Obama Administration on Open Government: More than Rhetoric?
The White House today released the long awaited Open Government Directive (OGD), nearly eleven months after it was requested by President Obama in his January 21, 2009, Presidential Memorandum on Transparency. The Open Government Directive sets an ambitious schedule for agencies to accomplish a myriad of tasks designed to help make President Obama’s vision for “creating an unprecedented level of openness in Government” a reality.
To date, there have been some positive signs that the Obama Administration has been trying to shift the federal government away from the excessive secrecy that characterized the Bush 43 Administration. Many of these efforts, however, have been small steps that impact only a limited area of federal activity—although in some cases those have been important areas. Many open government advocates, however, have been frustrated that the inauguration of President Obama did not lead to a dramatic opening up of federal agency filing cabinets (and databases). More critically, many of the hardest secrecy issues that arose during the prior administration are still not resolved or have not been resolved favorably, from the open government perspective.
Let’s look at some of the highlights and at what this new Open Government Directive will do that is different.
The White House decision, in the face of litigation, to proactively make its visitor records public, is the type of action that is largely in control of the White House itself and that requires little buy-in from other agencies (although we have heard that the national security establishment objected and tried to hold it up). Nonetheless, it is a symbolically important step because it sets a precedent for the public’s ability to learn who is trying to influence policy at the White House. Does it mean the end of special interests? Probably not, but when combined with the lobbying and ethics policies put in place by the Administration, it at least helps make it easier to figure out who the special interests are and what they are doing. Armed with that information, citizens can let their displeasure (or pleasure) be known by voting, advocating, etc.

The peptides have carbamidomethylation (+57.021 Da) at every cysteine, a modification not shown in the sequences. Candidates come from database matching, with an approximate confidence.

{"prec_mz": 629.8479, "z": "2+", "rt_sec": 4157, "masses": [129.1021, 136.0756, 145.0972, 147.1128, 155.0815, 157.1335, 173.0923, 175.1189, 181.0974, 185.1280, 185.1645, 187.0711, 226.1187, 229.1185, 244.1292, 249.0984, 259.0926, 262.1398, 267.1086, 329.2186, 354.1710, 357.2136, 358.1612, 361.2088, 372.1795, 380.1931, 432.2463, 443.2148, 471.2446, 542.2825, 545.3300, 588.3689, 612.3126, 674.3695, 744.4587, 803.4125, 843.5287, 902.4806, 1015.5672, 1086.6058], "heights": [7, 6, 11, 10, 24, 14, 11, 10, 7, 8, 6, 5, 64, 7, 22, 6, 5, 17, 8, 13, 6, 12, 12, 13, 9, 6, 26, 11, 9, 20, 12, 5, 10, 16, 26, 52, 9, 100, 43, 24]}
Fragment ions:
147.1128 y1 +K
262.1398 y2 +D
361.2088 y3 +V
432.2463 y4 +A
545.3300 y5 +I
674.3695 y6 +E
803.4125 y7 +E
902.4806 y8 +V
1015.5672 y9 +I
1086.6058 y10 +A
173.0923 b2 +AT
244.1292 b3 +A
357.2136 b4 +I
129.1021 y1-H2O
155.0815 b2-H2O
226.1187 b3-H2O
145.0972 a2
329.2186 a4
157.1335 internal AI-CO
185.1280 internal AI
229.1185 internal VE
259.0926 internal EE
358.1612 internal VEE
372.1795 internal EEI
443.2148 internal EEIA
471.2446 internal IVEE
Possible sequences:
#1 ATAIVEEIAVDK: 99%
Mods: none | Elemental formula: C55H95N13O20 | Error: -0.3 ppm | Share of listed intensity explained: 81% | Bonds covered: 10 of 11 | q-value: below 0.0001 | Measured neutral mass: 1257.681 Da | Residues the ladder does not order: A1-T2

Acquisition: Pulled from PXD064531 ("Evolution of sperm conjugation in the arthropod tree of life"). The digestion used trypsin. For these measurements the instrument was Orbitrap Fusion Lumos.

Similarly, the reform of procedures for invoking state secrets privilege by the Department of Justice involves more rigorous review of the decision at the Department of Justice. Those new procedures do not end the controversial practice of the government essentially unilaterally shutting down litigation about potentially genuine constitutional matters or damage inflicted by US government actions, but it does reflect an effort to be more responsible about when to wield the powerful privilege. And we know from the infighting in the Department of Justice about the government’s warrantless surveillance program, that there is occasionally dissent.
In response to these changes, the Administration has been criticized for not bringing about true change. Indeed, some decisions seemed to perpetuate the secrecy of the prior eight years, including the decision to sign legislation passed by Congress that barred the release of images of detainee abuse and the continuing effort to obtain dismissal of a number of lawsuits related to warrantless surveillance and rendition.
The Open Government Directive is an ambitious effort to go much farther and inject the important principles articulated by President Obama about transparency and accountability into the entire executive branch. It says in its introductory language:
The three principles of transparency, participation and collaboration form the cornerstone of an open government. Transparency promotes accountability by providing the public with information about what the Government is doing. Participation allows members of the public to contribute ideas and expertise so that their government can make policies with the benefit of information that is widely dispersed in society. Collaboration improves the effectiveness of Government by encouraging partnerships and cooperation within the federal government, across levels of government, and between the government and private institutions.